The Anglican Church has told the Abbott government to change its approach to climate change, urging it to respect and base its policy on scientific evidence.
At a meeting in Adelaide, the church's Australian general synod passed a unanimous motion calling on the government to "respect and act upon relevant independent evidence-based scientific advice’’ on climate change.
The 23 dioceses of the church said they were gravely concerned that Australia’s target to cut carbon dioxide emissions - five per cent below 2000 levels by 2020 - was well short of what was needed.
They said they deeply regretted that it was "future generations and other forms of life" that would "bear the real cost of our heavy dependence on carbon-based energy”.
Perth Bishop Tom Wilmot, a church leader on environmental issues, told Fairfax Media that the environment was such an important issue it should not be left just to politicians and economists to discuss it.
‘‘My concern is the Abbott government seems to be deconstructing almost everything that was put in place over the last decade or so to protect the environment,’’ he said.
‘‘It seems to be neutering any scientific voice and, in fact, any voice that seeks to speak on environmental matters.’
He said the appointment of businessman and self-described climate sceptic Dick Warburton to head a review of the renewable energy target was a cynical way of pre-determining its outcome.
And he accused Environment Minister Greg Hunt of being dishonest about the effectiveness of the carbon price, which is expected to be repealed next week with support of new crossbench senators.
Bishop Wilmot said he was concerned about the government's attitude to environmental policy generally, including handing approval powers for big developments to state governments.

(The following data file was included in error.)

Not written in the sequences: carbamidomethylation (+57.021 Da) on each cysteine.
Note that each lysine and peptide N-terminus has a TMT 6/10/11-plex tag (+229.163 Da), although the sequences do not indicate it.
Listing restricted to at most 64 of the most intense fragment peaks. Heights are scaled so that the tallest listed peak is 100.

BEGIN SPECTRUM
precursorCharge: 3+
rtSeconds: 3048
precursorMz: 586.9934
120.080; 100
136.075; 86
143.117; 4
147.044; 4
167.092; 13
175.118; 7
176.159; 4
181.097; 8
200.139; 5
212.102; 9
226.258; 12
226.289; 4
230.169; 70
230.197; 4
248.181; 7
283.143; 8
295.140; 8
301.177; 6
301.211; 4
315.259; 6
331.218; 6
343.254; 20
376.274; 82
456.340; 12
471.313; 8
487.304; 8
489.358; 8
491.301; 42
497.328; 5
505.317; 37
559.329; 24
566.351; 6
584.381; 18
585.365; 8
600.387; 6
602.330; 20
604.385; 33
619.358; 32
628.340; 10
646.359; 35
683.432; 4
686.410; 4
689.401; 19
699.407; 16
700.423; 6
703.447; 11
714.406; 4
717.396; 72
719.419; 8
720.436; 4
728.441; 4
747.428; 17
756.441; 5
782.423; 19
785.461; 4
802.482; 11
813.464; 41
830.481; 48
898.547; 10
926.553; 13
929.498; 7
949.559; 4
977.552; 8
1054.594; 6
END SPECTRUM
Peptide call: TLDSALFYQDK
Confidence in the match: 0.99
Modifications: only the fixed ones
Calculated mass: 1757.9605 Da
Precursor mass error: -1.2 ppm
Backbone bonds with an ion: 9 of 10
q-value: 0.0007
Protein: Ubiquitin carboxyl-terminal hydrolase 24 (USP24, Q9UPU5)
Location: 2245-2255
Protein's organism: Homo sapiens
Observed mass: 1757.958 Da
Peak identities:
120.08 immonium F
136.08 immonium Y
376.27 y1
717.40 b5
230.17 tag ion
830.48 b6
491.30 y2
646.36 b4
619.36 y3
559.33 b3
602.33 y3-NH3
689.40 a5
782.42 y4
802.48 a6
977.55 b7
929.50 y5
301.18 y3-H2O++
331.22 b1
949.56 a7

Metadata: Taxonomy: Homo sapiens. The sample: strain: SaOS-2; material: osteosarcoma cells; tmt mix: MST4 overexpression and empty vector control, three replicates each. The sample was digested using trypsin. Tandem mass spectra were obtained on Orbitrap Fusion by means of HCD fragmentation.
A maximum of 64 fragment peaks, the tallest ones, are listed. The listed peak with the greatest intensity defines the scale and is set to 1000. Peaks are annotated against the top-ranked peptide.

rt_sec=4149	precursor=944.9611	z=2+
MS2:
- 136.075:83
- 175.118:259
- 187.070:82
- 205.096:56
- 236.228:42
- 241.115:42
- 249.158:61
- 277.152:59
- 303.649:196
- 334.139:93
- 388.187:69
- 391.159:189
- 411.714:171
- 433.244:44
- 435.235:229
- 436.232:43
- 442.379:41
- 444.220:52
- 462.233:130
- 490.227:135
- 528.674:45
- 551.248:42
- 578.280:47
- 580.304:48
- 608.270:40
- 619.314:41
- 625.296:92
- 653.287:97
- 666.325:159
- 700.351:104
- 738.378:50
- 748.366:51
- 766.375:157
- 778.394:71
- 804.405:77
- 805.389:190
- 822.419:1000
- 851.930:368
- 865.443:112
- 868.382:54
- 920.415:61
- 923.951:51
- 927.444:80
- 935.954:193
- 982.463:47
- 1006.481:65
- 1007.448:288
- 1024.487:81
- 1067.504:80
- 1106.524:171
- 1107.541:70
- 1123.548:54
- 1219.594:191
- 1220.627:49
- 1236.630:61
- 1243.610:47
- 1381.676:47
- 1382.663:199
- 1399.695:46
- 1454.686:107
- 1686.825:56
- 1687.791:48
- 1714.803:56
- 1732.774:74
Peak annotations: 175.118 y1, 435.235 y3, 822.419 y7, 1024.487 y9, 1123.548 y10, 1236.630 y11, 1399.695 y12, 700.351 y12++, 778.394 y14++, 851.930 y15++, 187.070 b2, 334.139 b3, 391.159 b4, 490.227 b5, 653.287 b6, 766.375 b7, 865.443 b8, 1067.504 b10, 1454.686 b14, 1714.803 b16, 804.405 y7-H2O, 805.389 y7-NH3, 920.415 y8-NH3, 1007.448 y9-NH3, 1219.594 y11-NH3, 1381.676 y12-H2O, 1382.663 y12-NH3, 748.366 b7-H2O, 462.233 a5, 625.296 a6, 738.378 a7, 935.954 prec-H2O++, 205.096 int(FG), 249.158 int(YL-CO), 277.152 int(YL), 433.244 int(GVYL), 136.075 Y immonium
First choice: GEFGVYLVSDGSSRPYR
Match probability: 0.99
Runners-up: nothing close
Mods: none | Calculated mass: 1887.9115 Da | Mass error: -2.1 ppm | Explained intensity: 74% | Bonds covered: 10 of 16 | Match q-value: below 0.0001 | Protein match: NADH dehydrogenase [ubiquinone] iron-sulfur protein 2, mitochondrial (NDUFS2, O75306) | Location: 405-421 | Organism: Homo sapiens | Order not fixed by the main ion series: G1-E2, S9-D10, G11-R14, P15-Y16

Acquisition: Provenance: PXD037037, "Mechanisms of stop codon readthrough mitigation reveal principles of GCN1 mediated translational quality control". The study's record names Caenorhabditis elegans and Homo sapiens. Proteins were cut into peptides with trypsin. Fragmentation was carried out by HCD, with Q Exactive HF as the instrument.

He said the governments unsuccessful attempt to undo world heritage protection of some Tasmanian wilderness left Australia looking like a ‘‘vandal’’ and a ‘‘pariah’’.
He said he could not say that all bishops shared his views on the ‘‘cavalier attitude of the federal government to environmental protection’’, but the majority did privately.
Bishop Wilmot said the church had a unique voice to add to the environmental debate, adding a theological, moral and ethical dimension.
He said there was a long tradition in Christianity of respect and care for the environment, from the theology of the old testament to the parables of nature used by Jesus ‘‘to demonstrate straight truths about the kingdom of heaven’’.
‘‘My own theology is such that Christ isn’t just the redeemer of people, but the redeemer of the world,’’ he said.
‘‘We say in the Lord’s Prayer every Sunday in church ‘thy kingdom come, thy will be done in Earth as it is in heaven'. Well, I take that literally.’’
In response to the church's motion, Mr Hunt's spokesman said the government fully accepted the science of climate change.
''The problem with the carbon tax is that it has an adverse impact on families, whilst failing to significantly reduce emissions,'' he said.
''We therefore hope the Anglican Church will agree that the Coalition’s approach of taking pressure off electricity prices and actually achieving a significant reduction in emissions is a far better policy.''